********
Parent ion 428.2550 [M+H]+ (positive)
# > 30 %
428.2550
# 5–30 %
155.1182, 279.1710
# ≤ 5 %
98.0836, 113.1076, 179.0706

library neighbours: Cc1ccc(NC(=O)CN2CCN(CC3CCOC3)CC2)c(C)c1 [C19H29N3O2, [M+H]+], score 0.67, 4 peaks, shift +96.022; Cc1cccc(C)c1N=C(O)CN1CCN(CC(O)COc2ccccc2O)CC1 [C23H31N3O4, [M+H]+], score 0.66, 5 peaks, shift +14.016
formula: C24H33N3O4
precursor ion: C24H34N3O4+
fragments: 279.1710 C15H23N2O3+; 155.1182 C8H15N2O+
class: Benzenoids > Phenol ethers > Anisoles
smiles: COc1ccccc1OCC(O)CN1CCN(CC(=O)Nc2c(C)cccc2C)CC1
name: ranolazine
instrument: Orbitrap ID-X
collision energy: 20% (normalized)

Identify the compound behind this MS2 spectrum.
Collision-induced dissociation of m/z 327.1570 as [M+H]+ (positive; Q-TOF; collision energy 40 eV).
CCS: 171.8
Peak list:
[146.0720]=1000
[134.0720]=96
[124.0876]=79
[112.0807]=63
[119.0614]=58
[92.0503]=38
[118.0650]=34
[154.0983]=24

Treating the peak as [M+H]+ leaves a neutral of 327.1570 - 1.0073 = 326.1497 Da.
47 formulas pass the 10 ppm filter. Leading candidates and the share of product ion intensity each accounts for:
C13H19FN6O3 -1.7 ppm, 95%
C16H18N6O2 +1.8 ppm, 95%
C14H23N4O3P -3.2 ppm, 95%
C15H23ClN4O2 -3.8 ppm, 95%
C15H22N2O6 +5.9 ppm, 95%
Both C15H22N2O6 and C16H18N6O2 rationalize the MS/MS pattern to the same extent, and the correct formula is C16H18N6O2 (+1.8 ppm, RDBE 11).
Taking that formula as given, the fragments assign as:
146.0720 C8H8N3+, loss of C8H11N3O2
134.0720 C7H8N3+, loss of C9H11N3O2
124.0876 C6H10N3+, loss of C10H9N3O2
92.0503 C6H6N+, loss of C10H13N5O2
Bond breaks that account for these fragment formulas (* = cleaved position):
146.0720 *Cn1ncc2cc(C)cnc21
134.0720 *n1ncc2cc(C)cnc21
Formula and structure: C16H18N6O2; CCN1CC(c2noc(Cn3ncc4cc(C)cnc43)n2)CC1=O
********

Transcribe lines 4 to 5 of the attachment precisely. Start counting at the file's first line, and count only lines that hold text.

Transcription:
# 5–30 %
155.1182, 279.1710